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What is Radon?
Radon comes from the natural breakdown of uranium in soil, rock, and water. The release of this radioactive gas enters the air you breathe, causing potential health risk to you and your family. Radon gas can be found in just about anywhere. It can get into any type of building - homes, offices, and schools - and build up to high levels.
What you should know about Radon
What is the "acceptable" level of radon?
We've found a great house, but it failed the radon test.
If you've found the perfect house based on all other factors (price, location, size, etc) and it happens to have a radon level above 4.0 pCi/L - plan on buying it. Radon levels can be reduced! That's what radon mitigation systems do. There has never been a home where the levels could not be brought within EPA acceptable guidelines. If the home already has a system in it, great! That means the problem has already been addressed, and all you need to do is re-test to make sure that the system is working properly. As one homeowner said recently, "We found a great house and it had a radon system in it. That scared us, thinking that home had a radon problem. I wish now we'd bought that one, instead of having to pay ourselves to put a system in the house we did end up buying and living for 7 years in a house with radon."
How does Radon enter the home?
Typically the air pressure inside your home is lower than the pressure in the soil around your home's foundation. Due to this difference, your house acts like a vacuum, drawing radon gas in through foundation cracks and other openings of your home. Radon may also be present in well water and can be released into the air in your home when water is used throughout the house.
If the home fails the test, who pays to fix it?
How much will it cost to fix my radon problem?
I'm thinking of buying a home with a radon mitigation system in place. What should I look for in order to make certain the system is working properly?
You may want to call in a licensed radon mitigation contractor and ask that he inspect the system. You can get a list of approved contractors from your state radon officer.
What are the advantages or disadvantages to having a radon mitigation system?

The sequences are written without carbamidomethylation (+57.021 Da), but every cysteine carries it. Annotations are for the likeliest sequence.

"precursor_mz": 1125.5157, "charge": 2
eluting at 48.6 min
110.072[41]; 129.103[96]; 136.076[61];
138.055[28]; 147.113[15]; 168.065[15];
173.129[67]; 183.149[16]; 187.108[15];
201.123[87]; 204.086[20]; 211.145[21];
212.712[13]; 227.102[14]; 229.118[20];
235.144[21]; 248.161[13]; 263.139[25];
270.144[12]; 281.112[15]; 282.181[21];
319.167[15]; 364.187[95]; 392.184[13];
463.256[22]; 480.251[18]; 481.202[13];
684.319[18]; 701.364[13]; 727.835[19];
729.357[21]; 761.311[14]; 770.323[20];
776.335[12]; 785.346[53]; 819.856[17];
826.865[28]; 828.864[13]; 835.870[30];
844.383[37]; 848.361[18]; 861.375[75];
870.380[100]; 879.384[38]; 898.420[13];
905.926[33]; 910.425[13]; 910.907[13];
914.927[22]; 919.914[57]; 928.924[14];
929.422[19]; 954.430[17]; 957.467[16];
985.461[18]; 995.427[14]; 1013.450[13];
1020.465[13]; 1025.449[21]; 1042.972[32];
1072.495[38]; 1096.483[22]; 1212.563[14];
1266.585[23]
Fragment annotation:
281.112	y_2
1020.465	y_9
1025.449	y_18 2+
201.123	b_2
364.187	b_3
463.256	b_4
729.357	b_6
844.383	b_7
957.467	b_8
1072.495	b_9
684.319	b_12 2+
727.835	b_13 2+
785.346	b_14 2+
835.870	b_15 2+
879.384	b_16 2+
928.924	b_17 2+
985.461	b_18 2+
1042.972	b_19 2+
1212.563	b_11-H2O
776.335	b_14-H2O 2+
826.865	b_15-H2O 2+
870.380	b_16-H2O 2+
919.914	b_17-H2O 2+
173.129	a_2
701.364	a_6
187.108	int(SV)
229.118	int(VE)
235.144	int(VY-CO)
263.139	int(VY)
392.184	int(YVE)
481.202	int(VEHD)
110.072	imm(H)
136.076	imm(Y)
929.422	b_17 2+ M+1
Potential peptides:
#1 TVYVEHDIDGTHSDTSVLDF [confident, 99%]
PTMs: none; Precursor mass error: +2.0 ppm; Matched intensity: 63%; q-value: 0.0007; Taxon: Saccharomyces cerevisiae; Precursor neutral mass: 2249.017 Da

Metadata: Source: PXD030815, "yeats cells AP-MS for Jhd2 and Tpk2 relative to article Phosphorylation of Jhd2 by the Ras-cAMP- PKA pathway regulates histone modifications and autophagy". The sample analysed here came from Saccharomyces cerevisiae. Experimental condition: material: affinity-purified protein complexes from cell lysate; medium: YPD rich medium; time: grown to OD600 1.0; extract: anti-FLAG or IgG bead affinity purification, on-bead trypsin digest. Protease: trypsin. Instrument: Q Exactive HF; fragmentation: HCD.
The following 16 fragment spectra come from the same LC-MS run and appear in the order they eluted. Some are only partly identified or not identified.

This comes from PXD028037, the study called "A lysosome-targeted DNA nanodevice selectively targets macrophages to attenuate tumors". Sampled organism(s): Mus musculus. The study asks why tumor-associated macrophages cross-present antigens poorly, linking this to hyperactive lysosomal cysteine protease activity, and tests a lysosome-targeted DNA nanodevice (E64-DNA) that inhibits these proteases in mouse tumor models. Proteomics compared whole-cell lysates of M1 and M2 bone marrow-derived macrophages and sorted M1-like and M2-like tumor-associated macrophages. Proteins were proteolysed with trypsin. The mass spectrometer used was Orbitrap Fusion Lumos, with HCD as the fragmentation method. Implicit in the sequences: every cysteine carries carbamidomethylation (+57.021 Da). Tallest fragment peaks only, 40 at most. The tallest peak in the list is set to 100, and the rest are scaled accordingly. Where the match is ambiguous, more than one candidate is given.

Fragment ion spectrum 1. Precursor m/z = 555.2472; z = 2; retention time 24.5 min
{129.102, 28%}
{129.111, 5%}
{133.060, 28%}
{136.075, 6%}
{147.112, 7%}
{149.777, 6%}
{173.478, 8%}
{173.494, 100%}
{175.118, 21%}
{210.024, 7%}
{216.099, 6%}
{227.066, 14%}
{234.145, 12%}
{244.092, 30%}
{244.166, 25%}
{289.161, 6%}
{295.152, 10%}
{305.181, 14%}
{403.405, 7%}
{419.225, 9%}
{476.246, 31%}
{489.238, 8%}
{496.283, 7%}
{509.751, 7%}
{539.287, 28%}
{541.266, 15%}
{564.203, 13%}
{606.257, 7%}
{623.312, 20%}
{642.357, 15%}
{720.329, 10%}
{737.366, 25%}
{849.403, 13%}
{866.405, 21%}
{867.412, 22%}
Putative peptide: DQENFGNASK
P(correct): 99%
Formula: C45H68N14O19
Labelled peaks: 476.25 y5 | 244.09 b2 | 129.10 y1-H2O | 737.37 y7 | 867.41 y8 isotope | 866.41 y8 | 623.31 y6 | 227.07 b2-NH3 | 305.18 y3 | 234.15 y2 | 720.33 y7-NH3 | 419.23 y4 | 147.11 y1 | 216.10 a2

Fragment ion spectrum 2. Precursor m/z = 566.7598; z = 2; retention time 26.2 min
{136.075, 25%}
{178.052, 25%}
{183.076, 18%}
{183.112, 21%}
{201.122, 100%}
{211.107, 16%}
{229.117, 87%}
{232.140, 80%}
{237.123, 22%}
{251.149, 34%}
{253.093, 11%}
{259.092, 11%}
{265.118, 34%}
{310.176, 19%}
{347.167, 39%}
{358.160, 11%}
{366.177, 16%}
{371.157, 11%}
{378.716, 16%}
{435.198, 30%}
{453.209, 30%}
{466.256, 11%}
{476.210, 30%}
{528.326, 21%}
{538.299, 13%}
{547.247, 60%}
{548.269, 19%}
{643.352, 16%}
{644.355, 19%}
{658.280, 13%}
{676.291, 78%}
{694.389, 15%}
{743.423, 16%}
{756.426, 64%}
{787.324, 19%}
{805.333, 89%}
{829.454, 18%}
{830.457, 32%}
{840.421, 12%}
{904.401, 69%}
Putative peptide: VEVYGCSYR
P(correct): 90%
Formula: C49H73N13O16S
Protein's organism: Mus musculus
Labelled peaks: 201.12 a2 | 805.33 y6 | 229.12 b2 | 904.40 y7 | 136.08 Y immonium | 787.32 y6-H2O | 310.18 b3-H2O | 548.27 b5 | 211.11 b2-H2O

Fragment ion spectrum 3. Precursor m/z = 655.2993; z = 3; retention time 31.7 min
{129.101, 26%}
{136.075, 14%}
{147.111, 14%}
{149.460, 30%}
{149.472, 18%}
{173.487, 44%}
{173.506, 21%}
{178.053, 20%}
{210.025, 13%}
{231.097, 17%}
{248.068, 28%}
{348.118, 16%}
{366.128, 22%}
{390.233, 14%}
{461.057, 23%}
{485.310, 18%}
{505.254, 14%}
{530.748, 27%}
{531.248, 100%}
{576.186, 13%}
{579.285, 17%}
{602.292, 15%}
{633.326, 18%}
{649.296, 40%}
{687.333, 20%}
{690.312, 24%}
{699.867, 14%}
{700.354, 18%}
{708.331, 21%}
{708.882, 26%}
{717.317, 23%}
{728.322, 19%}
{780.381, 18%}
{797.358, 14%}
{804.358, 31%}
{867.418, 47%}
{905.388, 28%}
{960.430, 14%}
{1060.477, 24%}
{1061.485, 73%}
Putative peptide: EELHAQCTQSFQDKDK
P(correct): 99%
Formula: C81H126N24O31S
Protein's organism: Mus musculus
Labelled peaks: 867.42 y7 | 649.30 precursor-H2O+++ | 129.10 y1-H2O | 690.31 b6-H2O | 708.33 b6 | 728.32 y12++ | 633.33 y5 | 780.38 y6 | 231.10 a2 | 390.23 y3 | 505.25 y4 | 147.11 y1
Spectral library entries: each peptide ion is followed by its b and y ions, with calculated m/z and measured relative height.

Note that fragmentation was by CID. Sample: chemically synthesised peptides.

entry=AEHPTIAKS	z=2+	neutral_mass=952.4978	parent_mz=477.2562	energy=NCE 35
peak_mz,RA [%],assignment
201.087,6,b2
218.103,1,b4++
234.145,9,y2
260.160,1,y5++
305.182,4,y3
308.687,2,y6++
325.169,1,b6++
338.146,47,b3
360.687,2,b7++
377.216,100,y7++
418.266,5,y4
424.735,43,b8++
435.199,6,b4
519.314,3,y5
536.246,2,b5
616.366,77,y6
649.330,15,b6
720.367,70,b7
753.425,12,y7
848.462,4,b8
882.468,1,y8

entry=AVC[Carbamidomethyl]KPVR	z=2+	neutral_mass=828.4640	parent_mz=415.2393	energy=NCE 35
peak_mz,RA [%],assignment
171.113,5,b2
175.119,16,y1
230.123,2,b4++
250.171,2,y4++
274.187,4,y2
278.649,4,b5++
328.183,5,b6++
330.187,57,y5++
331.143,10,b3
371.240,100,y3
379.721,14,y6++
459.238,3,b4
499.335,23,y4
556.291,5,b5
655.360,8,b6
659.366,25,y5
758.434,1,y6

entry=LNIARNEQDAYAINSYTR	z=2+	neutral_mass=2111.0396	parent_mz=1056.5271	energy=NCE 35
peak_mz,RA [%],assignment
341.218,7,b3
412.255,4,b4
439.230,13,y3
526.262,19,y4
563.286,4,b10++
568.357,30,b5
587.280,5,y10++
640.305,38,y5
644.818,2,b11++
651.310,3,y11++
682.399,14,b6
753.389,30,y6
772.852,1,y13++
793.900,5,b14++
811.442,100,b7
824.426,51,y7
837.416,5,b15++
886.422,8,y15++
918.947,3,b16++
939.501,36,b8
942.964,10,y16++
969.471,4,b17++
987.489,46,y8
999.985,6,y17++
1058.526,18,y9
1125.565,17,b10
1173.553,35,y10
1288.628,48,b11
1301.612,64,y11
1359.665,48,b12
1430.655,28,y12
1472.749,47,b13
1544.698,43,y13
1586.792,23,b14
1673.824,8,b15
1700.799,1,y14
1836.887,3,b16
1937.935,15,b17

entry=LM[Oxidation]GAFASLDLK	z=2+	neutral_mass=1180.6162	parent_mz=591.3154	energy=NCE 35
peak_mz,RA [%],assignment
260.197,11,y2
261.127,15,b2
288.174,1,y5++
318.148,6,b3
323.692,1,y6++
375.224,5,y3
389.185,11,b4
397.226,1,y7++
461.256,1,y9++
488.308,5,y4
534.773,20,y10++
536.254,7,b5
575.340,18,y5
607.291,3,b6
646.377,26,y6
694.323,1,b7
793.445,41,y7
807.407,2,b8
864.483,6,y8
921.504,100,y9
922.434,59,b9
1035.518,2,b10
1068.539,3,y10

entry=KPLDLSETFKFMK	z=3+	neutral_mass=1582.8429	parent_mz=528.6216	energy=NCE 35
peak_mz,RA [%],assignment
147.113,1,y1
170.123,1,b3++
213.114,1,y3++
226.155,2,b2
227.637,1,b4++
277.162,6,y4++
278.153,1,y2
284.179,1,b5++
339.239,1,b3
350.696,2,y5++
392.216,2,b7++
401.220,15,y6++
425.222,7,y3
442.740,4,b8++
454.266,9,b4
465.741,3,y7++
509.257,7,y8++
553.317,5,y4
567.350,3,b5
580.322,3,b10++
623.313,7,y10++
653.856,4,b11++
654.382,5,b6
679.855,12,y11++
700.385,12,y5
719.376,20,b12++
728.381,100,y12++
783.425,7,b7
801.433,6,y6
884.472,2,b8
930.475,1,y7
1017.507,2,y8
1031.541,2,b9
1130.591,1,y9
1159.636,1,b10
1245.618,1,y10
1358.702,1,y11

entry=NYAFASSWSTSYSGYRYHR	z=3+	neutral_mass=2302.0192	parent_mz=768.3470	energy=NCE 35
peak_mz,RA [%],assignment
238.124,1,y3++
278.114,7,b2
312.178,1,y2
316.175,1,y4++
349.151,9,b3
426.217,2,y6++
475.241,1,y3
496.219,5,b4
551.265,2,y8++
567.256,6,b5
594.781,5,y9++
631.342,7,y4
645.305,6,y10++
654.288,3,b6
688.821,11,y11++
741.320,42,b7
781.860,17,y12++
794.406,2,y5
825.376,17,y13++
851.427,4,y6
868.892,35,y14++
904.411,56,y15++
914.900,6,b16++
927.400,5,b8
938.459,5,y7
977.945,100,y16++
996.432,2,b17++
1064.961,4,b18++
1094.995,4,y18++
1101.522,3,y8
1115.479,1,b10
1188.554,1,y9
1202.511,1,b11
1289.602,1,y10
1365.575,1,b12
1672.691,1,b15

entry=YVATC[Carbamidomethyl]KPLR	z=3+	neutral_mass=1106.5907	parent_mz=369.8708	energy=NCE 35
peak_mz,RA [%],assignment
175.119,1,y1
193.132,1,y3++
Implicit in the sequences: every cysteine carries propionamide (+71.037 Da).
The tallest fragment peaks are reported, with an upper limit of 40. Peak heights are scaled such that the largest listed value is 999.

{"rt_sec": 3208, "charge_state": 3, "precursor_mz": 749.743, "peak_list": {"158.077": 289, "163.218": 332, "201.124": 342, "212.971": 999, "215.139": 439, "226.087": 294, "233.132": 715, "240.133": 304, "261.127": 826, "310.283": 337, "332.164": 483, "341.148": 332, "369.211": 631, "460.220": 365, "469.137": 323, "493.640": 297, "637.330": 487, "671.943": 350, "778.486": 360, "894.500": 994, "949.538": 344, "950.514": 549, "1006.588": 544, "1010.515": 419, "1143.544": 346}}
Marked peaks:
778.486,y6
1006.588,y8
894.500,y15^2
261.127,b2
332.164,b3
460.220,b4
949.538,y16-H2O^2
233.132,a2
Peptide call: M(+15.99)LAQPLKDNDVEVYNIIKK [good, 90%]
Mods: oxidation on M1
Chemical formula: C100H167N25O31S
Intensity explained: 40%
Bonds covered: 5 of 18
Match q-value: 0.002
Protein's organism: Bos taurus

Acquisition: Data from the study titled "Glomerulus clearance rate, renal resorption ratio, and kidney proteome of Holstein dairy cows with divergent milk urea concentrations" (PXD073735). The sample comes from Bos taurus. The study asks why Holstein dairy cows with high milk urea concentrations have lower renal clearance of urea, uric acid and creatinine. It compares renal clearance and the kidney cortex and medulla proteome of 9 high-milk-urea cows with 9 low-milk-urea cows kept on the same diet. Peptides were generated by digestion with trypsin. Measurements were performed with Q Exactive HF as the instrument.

The primary advantage is that you will have lower in-home radon levels if the system was installed correctly and it is operating properly. A second advantage, at least in many parts of the world, is that you will see a much lower level of humidity (dampness) inside the building, especially in houses with basements or slab-on-grade floors. The type of mitigation system will be a factor in this situation. In other words, if the system is an active "sub-slab-suction" design or has incorporated a vapor barrier over the bare soil, then this may be one of the additional benefits. In many cases, we have heard of folks getting rid of their dehumidifier after seeing how dry the basement was after switching on their mitigation system. One of the disadvantages is that you will pay a small energy fee with an active design because of the energy required to run the fan. (most will only draw about 50 watts). There is also a small amount of of reverse flow of inside (conditioned) air that you may have paid to heat or cool. Another possible problem, in a poor installation, is that you may be able to hear the fan running . Fortunately, the complaint is seldom heard and if it is, it can be easily fixed.
Are there other symptoms or health problems, other than lung cancer that are associated with radon exposure?
There are no short-term radon exposure symptoms that have ever been documented. At least with the levels you are likely to see in a home, school, or business. Also, you will not have any other bodily symptoms such as joint pain, stomach or intestinal problems, headaches, or rashes from the short-term radon exposure at natural environmental levels. it will take years of exposure at relatively high levels before you are likely to have any symptoms. The only (documented) known symptoms are the same as those listed for smoking induced lung cancer symptoms.
Will sealing the slabs cracks/openings reduce indoor radon levels?
Unfortunately, sealing the slab cracks and openings does not generally have any significant effect in home indoor radon concentrations. This seems strange we know is mixed in soil gas and it is pulled into the house through cracks by slight pressure differences caused by wind, temperature differences, and fan action. The problem is that sealing generally results in higher concentrations of radon in the soil gas, so even though the sealing reduces the amount of gas that gets in the house, the same amount of radon gets in. So radon levels stay the same! Occasionally, sealing is partially effective, so you may want to try it. Be sure to use sealants that can stick to dirty concrete (like polyurethane caulks). Even if you're not successful, any slab sealing will increase the effectiveness of a fan powered radon mitigation system.
How long will it take to fix my radon problem?
A typical job takes about one man day, and the retest requires two or more days for the radon test. You can generally get your house fixed and retested in about 2 - 4 days.